37:0952(80)CA - - DOD, Defense Logistics Agency, Defense Depot Tracy, Tracy, CA and Laborers International Union, Local 1276 - - 1990 FLRAdec CA - - v37 p952

Other Files: 


[ v37 p952 ]
37:0952(80)CA
The decision of the Authority follows:


37 FLRA No. 80

FEDERAL LABOR RELATIONS AUTHORITY

WASHINGTON, D.C.

U.S. DEPARTMENT OF DEFENSE

DEFENSE LOGISTICS AGENCY

DEFENSE DEPOT TRACY

TRACY, CALIFORNIA

(Respondent)

and

LABORERS INTERNATIONAL UNION

LOCAL 1276

(Charging Party)

9-CA-80143

DECISION AND ORDER

October 12, 1990

Before Chairman McKee and Members Talkin and Armendariz.

I. Statement of the Case

This unfair labor practice case is before the Authority on exceptions filed by the General Counsel to the attached decision of the Administrative Law Judge. The Respondent filed an opposition to the General Counsel's exceptions.

The Judge found that the Respondent did not violate section 7116(a)(1) and (8) of the Federal Service Labor-Management Relations Statute (the Statute) because he found that a meeting in which the Respondent discussed matters relating to new performance standards with bargaining unit employees was not a formal discussion within the meaning of section 7114(a)(2)(A) of the Statute. The Judge recommended that the complaint be dismissed.

Pursuant to section 2423.29 of the Authority's Rules and Regulations and section 7118 of the Statute, we have reviewed the rulings of the Judge made at the hearing and find that no prejudicial error was committed. We affirm the rulings. We adopt the Judge's findings and conclusions only to the extent consistent with this decision.

Contrary to the Judge, we find that the meeting held by the Respondent was a formal discussion within the meaning of the Statute and that the Respondent violated section 7116(a)(1) and (8) of the Statute by not providing the Union an opportunity to be represented at the meeting. Accordingly, we will issue an appropriate remedial order.

II. Facts

Effective January 1, 1988, the Respondent implemented new quantitative performance appraisal standards that affected bargaining unit employees in the Respondent's Receiving Division, Warehouse 10, Sections 3 and 4. Under these standards, the warehouse employees were required to produce a certain amount of work in order to meet the standards set for performance ratings.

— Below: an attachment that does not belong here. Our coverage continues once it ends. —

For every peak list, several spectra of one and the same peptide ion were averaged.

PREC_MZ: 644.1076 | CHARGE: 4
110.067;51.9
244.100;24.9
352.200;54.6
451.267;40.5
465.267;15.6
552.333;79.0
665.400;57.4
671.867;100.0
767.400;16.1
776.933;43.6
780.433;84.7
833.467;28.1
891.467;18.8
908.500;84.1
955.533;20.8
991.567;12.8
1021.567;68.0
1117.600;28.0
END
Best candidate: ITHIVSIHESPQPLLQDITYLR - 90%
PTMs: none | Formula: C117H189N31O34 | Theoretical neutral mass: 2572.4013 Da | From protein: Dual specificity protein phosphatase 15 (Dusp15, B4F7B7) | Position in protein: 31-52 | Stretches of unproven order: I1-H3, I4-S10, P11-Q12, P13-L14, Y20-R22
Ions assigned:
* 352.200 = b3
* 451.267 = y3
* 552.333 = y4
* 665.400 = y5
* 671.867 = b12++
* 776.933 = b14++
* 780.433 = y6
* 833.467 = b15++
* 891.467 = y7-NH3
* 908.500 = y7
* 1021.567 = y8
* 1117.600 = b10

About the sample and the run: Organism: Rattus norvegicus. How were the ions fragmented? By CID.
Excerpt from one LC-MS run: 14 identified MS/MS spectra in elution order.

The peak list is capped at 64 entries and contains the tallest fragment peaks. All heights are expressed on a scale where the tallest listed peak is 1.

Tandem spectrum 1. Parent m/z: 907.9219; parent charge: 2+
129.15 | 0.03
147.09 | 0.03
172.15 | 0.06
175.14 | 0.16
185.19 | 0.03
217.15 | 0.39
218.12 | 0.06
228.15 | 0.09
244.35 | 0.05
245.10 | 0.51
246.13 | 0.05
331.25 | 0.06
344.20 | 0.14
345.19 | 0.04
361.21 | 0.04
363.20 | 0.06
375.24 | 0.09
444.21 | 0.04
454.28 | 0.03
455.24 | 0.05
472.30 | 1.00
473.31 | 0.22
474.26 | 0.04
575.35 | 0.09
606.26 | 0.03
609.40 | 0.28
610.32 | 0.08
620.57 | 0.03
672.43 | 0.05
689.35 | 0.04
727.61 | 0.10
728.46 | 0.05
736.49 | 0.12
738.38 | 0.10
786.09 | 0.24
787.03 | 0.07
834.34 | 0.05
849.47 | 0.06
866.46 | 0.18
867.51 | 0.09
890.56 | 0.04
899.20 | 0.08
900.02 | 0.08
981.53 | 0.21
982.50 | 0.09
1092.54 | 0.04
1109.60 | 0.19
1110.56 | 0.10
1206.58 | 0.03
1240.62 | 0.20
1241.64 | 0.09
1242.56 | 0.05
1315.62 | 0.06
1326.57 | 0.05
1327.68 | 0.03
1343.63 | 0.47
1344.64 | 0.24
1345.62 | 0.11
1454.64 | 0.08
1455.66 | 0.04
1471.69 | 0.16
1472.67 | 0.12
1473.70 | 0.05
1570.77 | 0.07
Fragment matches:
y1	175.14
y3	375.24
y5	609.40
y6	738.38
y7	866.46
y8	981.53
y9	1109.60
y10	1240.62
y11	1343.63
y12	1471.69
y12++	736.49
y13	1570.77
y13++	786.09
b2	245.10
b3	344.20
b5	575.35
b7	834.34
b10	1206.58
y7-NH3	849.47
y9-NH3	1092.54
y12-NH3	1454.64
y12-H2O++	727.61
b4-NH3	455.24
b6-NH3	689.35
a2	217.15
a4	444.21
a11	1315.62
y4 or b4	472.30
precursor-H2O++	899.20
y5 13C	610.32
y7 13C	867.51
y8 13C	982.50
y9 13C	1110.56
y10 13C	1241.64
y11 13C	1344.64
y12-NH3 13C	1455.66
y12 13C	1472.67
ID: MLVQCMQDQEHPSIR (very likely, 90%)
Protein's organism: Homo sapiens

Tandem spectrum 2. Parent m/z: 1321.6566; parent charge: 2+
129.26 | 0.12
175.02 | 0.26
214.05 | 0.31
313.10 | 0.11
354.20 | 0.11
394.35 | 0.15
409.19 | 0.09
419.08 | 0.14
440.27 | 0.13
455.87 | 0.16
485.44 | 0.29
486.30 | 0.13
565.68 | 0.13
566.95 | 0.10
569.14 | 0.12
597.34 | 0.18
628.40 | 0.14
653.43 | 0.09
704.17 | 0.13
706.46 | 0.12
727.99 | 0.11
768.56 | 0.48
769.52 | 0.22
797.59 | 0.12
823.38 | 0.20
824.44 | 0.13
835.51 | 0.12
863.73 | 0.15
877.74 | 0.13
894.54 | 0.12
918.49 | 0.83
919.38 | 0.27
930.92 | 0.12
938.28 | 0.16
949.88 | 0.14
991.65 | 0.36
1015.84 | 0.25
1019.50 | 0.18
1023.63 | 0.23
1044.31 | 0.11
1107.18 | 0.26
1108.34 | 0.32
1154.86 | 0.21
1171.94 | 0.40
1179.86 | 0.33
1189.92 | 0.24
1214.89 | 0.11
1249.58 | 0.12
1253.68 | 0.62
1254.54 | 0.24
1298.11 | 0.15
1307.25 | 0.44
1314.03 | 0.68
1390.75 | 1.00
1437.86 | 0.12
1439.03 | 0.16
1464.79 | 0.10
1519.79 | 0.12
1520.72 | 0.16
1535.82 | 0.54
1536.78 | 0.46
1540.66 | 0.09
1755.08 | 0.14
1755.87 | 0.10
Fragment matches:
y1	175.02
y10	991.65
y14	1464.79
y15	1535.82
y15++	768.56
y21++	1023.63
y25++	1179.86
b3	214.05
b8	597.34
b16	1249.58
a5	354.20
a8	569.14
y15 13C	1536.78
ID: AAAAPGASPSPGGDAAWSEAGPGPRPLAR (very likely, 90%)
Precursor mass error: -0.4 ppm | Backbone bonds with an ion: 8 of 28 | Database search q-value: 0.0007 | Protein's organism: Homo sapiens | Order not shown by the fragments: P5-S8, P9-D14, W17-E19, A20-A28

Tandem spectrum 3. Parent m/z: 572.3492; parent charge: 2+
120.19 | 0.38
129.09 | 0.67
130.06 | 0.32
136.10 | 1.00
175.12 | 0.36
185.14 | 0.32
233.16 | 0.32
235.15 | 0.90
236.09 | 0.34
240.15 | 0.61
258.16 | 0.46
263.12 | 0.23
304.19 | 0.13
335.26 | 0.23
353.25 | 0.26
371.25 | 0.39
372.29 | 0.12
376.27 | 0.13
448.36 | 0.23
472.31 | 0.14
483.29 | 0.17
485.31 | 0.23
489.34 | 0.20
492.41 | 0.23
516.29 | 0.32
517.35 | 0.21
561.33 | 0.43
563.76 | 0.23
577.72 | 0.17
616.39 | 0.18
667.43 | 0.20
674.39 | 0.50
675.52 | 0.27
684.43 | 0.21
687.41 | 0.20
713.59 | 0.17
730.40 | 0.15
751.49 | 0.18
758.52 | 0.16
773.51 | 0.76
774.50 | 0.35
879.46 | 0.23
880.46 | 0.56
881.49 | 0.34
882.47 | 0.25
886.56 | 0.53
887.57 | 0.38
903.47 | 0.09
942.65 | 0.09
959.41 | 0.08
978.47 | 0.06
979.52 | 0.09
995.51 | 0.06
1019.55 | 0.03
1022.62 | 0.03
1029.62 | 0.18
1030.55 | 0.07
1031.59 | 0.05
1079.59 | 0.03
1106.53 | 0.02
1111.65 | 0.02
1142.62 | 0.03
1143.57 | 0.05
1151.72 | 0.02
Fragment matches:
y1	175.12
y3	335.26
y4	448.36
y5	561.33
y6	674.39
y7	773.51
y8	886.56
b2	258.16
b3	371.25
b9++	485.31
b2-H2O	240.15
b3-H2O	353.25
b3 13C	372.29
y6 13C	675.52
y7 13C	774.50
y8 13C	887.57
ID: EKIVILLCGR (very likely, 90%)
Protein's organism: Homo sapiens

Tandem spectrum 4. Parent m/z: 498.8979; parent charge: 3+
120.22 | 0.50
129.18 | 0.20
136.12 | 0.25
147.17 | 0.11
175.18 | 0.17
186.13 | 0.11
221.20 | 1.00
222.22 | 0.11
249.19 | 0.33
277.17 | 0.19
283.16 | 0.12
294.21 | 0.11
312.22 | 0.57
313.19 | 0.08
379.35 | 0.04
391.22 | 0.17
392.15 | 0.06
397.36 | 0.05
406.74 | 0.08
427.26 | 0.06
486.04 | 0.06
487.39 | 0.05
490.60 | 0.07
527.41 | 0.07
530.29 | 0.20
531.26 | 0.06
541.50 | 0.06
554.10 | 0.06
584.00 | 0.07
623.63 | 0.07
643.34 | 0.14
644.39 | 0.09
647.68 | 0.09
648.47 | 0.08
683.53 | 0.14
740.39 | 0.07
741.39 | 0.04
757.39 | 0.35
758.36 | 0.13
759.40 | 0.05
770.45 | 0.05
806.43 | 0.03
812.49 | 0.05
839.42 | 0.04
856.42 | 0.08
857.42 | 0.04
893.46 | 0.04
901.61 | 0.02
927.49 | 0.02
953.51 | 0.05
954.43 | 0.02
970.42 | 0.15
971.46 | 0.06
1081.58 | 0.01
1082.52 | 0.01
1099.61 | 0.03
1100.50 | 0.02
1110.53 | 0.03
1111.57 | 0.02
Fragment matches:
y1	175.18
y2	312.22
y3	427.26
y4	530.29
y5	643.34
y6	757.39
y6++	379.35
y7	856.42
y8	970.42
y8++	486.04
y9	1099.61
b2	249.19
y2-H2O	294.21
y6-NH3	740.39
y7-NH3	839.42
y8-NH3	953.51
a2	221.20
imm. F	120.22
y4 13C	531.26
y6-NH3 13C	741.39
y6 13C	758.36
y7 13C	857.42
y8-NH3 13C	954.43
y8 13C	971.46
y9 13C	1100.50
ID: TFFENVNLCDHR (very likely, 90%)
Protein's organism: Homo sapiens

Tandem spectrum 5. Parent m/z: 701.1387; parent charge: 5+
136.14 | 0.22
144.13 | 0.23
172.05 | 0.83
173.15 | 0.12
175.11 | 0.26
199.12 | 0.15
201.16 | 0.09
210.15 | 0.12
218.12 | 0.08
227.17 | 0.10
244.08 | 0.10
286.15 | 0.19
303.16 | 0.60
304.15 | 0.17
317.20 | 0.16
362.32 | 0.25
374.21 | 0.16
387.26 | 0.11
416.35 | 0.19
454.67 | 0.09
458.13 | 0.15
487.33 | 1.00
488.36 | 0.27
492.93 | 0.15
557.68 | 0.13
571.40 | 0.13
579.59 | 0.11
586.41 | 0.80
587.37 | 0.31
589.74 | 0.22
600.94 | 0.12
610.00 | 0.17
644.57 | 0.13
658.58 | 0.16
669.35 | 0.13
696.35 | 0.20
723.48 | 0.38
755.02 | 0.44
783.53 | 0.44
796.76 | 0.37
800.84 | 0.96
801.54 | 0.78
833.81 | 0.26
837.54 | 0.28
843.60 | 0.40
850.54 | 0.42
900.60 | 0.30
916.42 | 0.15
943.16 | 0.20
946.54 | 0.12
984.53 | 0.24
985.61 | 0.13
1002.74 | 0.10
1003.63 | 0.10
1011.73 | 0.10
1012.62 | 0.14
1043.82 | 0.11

The warehouse supervisor has overall supervisory authority for the unit employees in sections 3 and 4; his assistant foreman has immediate supervisory authority over unit employees in section 4. The supervisor and assistant foreman devised a new form, know as a DIMES control card or form. Each employee was required to use the DIMES form to keep a count of the work done and how long it took to do that work ("work counts"). These forms were then to be used "to compute the appraisals at the end of the year." Judge's Decision at 3.

Some of the employees were given the new forms on or about December 28, 1987. On January 4, 1988, the warehouse supervisor decided to have a meeting of the employees because they were not filling out the forms properly. The supervisor and assistant foreman told the employees that a meeting would be held in the lunchroom later that day. About 20 employees attended the meeting and signed an attendance roster.

The meeting, which lasted about an hour, was conducted by the warehouse supervisor. The supervisor explained how employees were to fill out the form. He also explained that the employees would be appraised for the period from January through March, 1988, and there would be no appraisal for the previous 9 months. When the supervisor stated that the section of the form marked "leave" must be filled in, he was asked what effect the taking of leave would have on required productivity standards. The supervisor responded that "scheduled annual leave would not be counted against productivity. However, other leave [such] as sick leave, jury duty, blood donations and military leave would count as having no productivity." Id. at 4. When asked by an employee "how long [before] she would be 'out the gate' [discharged] if unable to meet the required performance standards[,]" the supervisor replied that "he did not think she would be 'out the gate.' However, he did not know, but he did not think so, and it would probably take some time." Id. There were also some discussions at the conclusion of the meeting between supervisors and individual employees who were fearful of losing their jobs under the new standards. The Judge stated that "the record does not reflect any details concerning such discussions." Id.

The Union was not notified of the meeting and did not attend the meeting. The Union and the Respondent met on January 6, 1988, bargained over the impact and implementation of the new standards, and executed an agreement dated February 4, 1988, which provides that certain specified absences from work would be excluded when measuring work performance.

III. Administrative Law Judge's Decision

The Judge stated that the issue is whether the Respondent violated the Statute by not affording the Union an opportunity to be represented at the January 4 meeting. According to the Judge, "it is recognized" that the Respondent called the January 4 meeting to discuss how employees should fill out the DIMES form. Judge's Decision at 5. The Judge stated that the General Counsel maintained, however, that once the subject of leave was raised, management should have adjourned the meeting until a Union representative could attend.